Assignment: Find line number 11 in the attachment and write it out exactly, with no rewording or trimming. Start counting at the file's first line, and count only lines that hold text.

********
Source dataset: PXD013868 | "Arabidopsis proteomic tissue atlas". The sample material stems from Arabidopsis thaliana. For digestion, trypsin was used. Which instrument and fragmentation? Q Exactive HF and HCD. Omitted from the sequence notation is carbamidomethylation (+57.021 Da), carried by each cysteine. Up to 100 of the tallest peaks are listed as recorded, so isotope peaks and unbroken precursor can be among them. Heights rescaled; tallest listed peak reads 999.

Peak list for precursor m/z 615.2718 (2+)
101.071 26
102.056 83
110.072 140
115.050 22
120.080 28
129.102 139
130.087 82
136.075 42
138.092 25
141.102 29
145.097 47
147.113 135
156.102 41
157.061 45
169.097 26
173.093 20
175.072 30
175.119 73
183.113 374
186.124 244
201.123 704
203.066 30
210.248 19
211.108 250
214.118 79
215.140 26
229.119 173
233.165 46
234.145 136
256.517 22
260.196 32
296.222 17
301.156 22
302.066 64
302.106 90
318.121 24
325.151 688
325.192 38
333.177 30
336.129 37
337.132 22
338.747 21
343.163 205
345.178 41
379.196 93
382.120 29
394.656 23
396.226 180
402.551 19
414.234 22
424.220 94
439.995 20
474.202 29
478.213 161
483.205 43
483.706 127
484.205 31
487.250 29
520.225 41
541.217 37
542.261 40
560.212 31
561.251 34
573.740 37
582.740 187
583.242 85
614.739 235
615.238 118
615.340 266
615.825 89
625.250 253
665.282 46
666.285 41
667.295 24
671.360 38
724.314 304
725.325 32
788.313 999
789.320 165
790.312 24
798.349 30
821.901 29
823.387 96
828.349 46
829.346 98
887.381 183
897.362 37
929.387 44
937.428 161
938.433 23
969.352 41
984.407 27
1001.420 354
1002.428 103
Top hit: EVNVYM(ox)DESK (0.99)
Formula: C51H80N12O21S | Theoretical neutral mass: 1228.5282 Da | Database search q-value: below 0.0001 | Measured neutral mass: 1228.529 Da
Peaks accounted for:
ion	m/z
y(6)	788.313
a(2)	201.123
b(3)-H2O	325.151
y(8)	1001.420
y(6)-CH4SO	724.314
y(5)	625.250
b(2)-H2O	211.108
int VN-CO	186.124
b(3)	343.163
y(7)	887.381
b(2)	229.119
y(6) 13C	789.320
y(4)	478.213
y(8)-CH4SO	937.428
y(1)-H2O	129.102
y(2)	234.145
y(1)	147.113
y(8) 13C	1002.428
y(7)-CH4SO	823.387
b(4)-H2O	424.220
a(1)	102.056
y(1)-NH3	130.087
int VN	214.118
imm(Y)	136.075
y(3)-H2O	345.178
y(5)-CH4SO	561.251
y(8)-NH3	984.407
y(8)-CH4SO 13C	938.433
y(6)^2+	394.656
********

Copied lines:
138.092 25